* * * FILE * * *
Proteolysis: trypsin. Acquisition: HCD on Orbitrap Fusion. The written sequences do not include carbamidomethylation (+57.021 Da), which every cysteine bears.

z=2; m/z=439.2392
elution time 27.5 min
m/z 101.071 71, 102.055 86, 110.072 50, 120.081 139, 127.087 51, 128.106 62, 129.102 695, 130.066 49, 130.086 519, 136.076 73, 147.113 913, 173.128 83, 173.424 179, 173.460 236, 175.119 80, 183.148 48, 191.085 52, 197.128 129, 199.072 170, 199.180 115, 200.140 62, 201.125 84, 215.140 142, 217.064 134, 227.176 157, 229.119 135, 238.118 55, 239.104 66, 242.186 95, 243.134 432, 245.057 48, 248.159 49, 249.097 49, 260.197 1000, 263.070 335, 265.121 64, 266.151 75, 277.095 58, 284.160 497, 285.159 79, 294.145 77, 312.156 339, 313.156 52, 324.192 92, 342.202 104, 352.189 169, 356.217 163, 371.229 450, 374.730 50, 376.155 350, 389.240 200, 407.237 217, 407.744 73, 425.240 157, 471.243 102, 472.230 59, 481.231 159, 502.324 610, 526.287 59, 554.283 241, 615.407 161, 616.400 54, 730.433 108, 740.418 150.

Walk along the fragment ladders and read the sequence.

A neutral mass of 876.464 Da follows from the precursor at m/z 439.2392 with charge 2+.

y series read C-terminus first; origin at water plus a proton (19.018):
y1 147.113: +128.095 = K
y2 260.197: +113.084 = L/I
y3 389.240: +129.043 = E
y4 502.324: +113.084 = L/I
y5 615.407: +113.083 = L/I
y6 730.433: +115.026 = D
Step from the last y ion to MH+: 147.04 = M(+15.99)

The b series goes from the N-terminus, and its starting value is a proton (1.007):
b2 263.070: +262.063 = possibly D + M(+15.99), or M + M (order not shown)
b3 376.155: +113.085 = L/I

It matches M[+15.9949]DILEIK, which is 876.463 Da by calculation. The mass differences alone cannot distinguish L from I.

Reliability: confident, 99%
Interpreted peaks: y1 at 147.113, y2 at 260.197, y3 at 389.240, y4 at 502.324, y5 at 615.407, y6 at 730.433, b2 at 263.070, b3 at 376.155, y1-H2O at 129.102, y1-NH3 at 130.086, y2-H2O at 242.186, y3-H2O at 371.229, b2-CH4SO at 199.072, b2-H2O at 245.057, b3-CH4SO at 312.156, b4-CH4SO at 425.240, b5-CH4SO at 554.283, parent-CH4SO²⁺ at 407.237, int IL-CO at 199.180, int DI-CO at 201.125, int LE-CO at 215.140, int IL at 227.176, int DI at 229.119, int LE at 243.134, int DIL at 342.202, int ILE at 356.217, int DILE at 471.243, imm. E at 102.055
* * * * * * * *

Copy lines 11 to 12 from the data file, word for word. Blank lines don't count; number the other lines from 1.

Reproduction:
y4 502.324: +113.084 = L/I
y5 615.407: +113.083 = L/I